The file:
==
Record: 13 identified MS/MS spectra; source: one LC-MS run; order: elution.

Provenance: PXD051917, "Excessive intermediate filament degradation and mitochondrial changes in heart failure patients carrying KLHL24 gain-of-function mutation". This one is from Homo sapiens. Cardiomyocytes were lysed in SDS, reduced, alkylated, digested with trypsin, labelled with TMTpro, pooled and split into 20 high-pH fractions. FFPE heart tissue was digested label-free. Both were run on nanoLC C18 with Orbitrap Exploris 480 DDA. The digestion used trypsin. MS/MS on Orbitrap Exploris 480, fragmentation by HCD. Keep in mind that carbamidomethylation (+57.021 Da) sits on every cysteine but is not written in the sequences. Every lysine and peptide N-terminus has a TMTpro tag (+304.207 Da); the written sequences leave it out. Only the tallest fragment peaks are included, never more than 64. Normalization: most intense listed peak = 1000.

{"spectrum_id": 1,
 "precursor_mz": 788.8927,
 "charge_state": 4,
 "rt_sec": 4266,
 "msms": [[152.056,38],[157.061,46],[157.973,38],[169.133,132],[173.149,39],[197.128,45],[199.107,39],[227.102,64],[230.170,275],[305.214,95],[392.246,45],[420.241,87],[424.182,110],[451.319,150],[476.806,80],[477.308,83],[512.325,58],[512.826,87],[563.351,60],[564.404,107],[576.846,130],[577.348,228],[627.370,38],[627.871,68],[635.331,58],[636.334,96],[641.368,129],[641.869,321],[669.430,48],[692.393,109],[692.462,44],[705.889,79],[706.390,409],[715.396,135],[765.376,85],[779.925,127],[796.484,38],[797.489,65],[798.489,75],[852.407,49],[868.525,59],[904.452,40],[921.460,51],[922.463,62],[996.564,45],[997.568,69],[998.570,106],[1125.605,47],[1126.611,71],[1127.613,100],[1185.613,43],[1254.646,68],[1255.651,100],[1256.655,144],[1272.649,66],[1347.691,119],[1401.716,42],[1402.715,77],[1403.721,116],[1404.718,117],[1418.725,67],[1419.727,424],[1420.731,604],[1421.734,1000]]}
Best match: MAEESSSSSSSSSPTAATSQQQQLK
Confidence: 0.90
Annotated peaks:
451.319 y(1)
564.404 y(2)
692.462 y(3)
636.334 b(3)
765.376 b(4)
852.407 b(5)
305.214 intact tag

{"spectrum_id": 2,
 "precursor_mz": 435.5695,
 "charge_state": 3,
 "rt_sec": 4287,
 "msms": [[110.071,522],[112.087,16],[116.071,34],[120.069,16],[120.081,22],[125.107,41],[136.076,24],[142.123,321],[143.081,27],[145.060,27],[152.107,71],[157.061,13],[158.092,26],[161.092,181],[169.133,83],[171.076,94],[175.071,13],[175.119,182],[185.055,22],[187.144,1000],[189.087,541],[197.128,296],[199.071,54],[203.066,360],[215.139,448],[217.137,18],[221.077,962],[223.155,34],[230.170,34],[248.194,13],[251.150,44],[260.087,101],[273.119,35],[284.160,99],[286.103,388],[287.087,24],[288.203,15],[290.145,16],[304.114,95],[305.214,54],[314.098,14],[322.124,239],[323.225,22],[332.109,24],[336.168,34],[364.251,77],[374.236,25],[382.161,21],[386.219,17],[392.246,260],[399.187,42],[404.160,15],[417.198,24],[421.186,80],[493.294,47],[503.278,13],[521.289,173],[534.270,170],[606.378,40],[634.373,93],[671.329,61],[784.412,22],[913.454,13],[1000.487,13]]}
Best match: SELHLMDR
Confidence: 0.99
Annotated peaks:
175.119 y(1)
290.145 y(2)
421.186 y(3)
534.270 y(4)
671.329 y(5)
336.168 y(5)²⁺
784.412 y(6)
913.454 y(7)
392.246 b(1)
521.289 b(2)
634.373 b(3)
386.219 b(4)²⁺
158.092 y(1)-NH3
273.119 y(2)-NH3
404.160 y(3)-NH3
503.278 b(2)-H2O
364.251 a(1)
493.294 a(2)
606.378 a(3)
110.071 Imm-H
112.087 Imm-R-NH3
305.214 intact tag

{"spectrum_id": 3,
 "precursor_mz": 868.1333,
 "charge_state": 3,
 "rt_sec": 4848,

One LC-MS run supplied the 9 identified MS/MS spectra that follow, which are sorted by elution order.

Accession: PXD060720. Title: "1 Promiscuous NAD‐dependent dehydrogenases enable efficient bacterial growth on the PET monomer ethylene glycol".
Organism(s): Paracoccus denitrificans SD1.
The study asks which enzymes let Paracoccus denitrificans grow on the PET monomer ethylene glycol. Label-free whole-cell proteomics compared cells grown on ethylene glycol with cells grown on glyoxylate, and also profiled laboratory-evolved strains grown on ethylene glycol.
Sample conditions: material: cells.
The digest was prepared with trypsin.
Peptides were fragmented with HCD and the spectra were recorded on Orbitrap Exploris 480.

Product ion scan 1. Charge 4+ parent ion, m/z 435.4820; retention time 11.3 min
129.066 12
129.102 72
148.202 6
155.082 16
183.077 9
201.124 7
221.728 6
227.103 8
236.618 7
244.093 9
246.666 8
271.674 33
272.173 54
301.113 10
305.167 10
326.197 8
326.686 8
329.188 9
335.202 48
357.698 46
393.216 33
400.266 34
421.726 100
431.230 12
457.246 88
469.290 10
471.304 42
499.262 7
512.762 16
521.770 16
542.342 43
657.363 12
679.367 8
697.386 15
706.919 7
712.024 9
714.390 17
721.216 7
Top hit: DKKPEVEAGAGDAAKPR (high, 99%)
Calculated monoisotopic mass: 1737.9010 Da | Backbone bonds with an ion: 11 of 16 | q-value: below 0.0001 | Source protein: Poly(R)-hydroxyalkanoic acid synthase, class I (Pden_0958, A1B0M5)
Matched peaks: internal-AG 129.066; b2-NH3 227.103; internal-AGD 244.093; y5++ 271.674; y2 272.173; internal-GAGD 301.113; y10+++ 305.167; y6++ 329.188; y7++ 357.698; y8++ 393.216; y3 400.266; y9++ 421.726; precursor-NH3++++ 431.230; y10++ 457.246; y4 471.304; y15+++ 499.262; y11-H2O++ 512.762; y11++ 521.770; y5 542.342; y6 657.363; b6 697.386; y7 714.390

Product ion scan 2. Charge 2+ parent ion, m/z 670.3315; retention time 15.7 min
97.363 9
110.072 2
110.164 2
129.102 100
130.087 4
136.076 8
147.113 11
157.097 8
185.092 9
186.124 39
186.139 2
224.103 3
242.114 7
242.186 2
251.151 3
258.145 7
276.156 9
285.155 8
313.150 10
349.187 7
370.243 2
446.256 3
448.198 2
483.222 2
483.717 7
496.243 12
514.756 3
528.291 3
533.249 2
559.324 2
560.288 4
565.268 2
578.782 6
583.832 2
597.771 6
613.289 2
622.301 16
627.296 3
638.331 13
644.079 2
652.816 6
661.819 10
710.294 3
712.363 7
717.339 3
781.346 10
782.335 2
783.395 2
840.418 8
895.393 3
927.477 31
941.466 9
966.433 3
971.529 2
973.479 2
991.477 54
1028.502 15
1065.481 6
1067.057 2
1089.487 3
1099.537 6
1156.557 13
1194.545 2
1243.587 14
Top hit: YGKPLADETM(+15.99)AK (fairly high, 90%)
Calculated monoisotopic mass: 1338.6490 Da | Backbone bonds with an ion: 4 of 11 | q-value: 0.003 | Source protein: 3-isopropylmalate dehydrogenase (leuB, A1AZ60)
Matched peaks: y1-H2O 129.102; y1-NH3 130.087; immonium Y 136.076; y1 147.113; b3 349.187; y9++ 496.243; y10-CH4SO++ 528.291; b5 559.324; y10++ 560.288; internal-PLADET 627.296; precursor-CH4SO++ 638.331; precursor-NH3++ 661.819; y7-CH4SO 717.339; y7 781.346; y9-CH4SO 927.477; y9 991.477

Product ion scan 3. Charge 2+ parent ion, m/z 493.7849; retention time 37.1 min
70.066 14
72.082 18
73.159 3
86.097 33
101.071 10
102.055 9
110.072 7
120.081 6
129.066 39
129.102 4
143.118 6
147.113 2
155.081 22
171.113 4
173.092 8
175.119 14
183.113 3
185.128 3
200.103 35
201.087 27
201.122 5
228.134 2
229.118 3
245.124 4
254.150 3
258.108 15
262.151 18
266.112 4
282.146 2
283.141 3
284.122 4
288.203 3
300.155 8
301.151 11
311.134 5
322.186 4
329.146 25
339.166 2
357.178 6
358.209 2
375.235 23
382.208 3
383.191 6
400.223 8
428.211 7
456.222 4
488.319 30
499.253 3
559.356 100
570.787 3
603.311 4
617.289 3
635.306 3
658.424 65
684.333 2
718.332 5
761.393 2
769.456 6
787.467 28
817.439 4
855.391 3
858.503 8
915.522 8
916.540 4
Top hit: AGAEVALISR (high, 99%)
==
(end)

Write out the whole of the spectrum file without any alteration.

Record: 13 identified MS/MS spectra; source: one LC-MS run; order: elution.

Provenance: PXD051917, "Excessive intermediate filament degradation and mitochondrial changes in heart failure patients carrying KLHL24 gain-of-function mutation". This one is from Homo sapiens. Cardiomyocytes were lysed in SDS, reduced, alkylated, digested with trypsin, labelled with TMTpro, pooled and split into 20 high-pH fractions. FFPE heart tissue was digested label-free. Both were run on nanoLC C18 with Orbitrap Exploris 480 DDA. The digestion used trypsin. MS/MS on Orbitrap Exploris 480, fragmentation by HCD. Keep in mind that carbamidomethylation (+57.021 Da) sits on every cysteine but is not written in the sequences. Every lysine and peptide N-terminus has a TMTpro tag (+304.207 Da); the written sequences leave it out. Only the tallest fragment peaks are included, never more than 64. Normalization: most intense listed peak = 1000.

{"spectrum_id": 1,
 "precursor_mz": 788.8927,
 "charge_state": 4,
 "rt_sec": 4266,
 "msms": [[152.056,38],[157.061,46],[157.973,38],[169.133,132],[173.149,39],[197.128,45],[199.107,39],[227.102,64],[230.170,275],[305.214,95],[392.246,45],[420.241,87],[424.182,110],[451.319,150],[476.806,80],[477.308,83],[512.325,58],[512.826,87],[563.351,60],[564.404,107],[576.846,130],[577.348,228],[627.370,38],[627.871,68],[635.331,58],[636.334,96],[641.368,129],[641.869,321],[669.430,48],[692.393,109],[692.462,44],[705.889,79],[706.390,409],[715.396,135],[765.376,85],[779.925,127],[796.484,38],[797.489,65],[798.489,75],[852.407,49],[868.525,59],[904.452,40],[921.460,51],[922.463,62],[996.564,45],[997.568,69],[998.570,106],[1125.605,47],[1126.611,71],[1127.613,100],[1185.613,43],[1254.646,68],[1255.651,100],[1256.655,144],[1272.649,66],[1347.691,119],[1401.716,42],[1402.715,77],[1403.721,116],[1404.718,117],[1418.725,67],[1419.727,424],[1420.731,604],[1421.734,1000]]}
Best match: MAEESSSSSSSSSPTAATSQQQQLK
Confidence: 0.90
Annotated peaks:
451.319 y(1)
564.404 y(2)
692.462 y(3)
636.334 b(3)
765.376 b(4)
852.407 b(5)
305.214 intact tag

{"spectrum_id": 2,
 "precursor_mz": 435.5695,
 "charge_state": 3,
 "rt_sec": 4287,
 "msms": [[110.071,522],[112.087,16],[116.071,34],[120.069,16],[120.081,22],[125.107,41],[136.076,24],[142.123,321],[143.081,27],[145.060,27],[152.107,71],[157.061,13],[158.092,26],[161.092,181],[169.133,83],[171.076,94],[175.071,13],[175.119,182],[185.055,22],[187.144,1000],[189.087,541],[197.128,296],[199.071,54],[203.066,360],[215.139,448],[217.137,18],[221.077,962],[223.155,34],[230.170,34],[248.194,13],[251.150,44],[260.087,101],[273.119,35],[284.160,99],[286.103,388],[287.087,24],[288.203,15],[290.145,16],[304.114,95],[305.214,54],[314.098,14],[322.124,239],[323.225,22],[332.109,24],[336.168,34],[364.251,77],[374.236,25],[382.161,21],[386.219,17],[392.246,260],[399.187,42],[404.160,15],[417.198,24],[421.186,80],[493.294,47],[503.278,13],[521.289,173],[534.270,170],[606.378,40],[634.373,93],[671.329,61],[784.412,22],[913.454,13],[1000.487,13]]}
Best match: SELHLMDR
Confidence: 0.99
Annotated peaks:
175.119 y(1)
290.145 y(2)
421.186 y(3)
534.270 y(4)
671.329 y(5)
336.168 y(5)²⁺
784.412 y(6)
913.454 y(7)
392.246 b(1)
521.289 b(2)
634.373 b(3)
386.219 b(4)²⁺
158.092 y(1)-NH3
273.119 y(2)-NH3
404.160 y(3)-NH3
503.278 b(2)-H2O
364.251 a(1)
493.294 a(2)
606.378 a(3)
110.071 Imm-H
112.087 Imm-R-NH3
305.214 intact tag

{"spectrum_id": 3,
 "precursor_mz": 868.1333,
 "charge_state": 3,
 "rt_sec": 4848,

One LC-MS run supplied the 9 identified MS/MS spectra that follow, which are sorted by elution order.

Accession: PXD060720. Title: "1 Promiscuous NAD‐dependent dehydrogenases enable efficient bacterial growth on the PET monomer ethylene glycol".
Organism(s): Paracoccus denitrificans SD1.
The study asks which enzymes let Paracoccus denitrificans grow on the PET monomer ethylene glycol. Label-free whole-cell proteomics compared cells grown on ethylene glycol with cells grown on glyoxylate, and also profiled laboratory-evolved strains grown on ethylene glycol.
Sample conditions: material: cells.
The digest was prepared with trypsin.
Peptides were fragmented with HCD and the spectra were recorded on Orbitrap Exploris 480.

Product ion scan 1. Charge 4+ parent ion, m/z 435.4820; retention time 11.3 min
129.066 12
129.102 72
148.202 6
155.082 16
183.077 9
201.124 7
221.728 6
227.103 8
236.618 7
244.093 9
246.666 8
271.674 33
272.173 54
301.113 10
305.167 10
326.197 8
326.686 8
329.188 9
335.202 48
357.698 46
393.216 33
400.266 34
421.726 100
431.230 12
457.246 88
469.290 10
471.304 42
499.262 7
512.762 16
521.770 16
542.342 43
657.363 12
679.367 8
697.386 15
706.919 7
712.024 9
714.390 17
721.216 7
Top hit: DKKPEVEAGAGDAAKPR (high, 99%)
Calculated monoisotopic mass: 1737.9010 Da | Backbone bonds with an ion: 11 of 16 | q-value: below 0.0001 | Source protein: Poly(R)-hydroxyalkanoic acid synthase, class I (Pden_0958, A1B0M5)
Matched peaks: internal-AG 129.066; b2-NH3 227.103; internal-AGD 244.093; y5++ 271.674; y2 272.173; internal-GAGD 301.113; y10+++ 305.167; y6++ 329.188; y7++ 357.698; y8++ 393.216; y3 400.266; y9++ 421.726; precursor-NH3++++ 431.230; y10++ 457.246; y4 471.304; y15+++ 499.262; y11-H2O++ 512.762; y11++ 521.770; y5 542.342; y6 657.363; b6 697.386; y7 714.390

Product ion scan 2. Charge 2+ parent ion, m/z 670.3315; retention time 15.7 min
97.363 9
110.072 2
110.164 2
129.102 100
130.087 4
136.076 8
147.113 11
157.097 8
185.092 9
186.124 39
186.139 2
224.103 3
242.114 7
242.186 2
251.151 3
258.145 7
276.156 9
285.155 8
313.150 10
349.187 7
370.243 2
446.256 3
448.198 2
483.222 2
483.717 7
496.243 12
514.756 3
528.291 3
533.249 2
559.324 2
560.288 4
565.268 2
578.782 6
583.832 2
597.771 6
613.289 2
622.301 16
627.296 3
638.331 13
644.079 2
652.816 6
661.819 10
710.294 3
712.363 7
717.339 3
781.346 10
782.335 2
783.395 2
840.418 8
895.393 3
927.477 31
941.466 9
966.433 3
971.529 2
973.479 2
991.477 54
1028.502 15
1065.481 6
1067.057 2
1089.487 3
1099.537 6
1156.557 13
1194.545 2
1243.587 14
Top hit: YGKPLADETM(+15.99)AK (fairly high, 90%)
Calculated monoisotopic mass: 1338.6490 Da | Backbone bonds with an ion: 4 of 11 | q-value: 0.003 | Source protein: 3-isopropylmalate dehydrogenase (leuB, A1AZ60)
Matched peaks: y1-H2O 129.102; y1-NH3 130.087; immonium Y 136.076; y1 147.113; b3 349.187; y9++ 496.243; y10-CH4SO++ 528.291; b5 559.324; y10++ 560.288; internal-PLADET 627.296; precursor-CH4SO++ 638.331; precursor-NH3++ 661.819; y7-CH4SO 717.339; y7 781.346; y9-CH4SO 927.477; y9 991.477

Product ion scan 3. Charge 2+ parent ion, m/z 493.7849; retention time 37.1 min
70.066 14
72.082 18
73.159 3
86.097 33
101.071 10
102.055 9
110.072 7
120.081 6
129.066 39
129.102 4
143.118 6
147.113 2
155.081 22
171.113 4
173.092 8
175.119 14
183.113 3
185.128 3
200.103 35
201.087 27
201.122 5
228.134 2
229.118 3
245.124 4
254.150 3
258.108 15
262.151 18
266.112 4
282.146 2
283.141 3
284.122 4
288.203 3
300.155 8
301.151 11
311.134 5
322.186 4
329.146 25
339.166 2
357.178 6
358.209 2
375.235 23
382.208 3
383.191 6
400.223 8
428.211 7
456.222 4
488.319 30
499.253 3
559.356 100
570.787 3
603.311 4
617.289 3
635.306 3
658.424 65
684.333 2
718.332 5
761.393 2
769.456 6
787.467 28
817.439 4
855.391 3
858.503 8
915.522 8
916.540 4
Top hit: AGAEVALISR (high, 99%)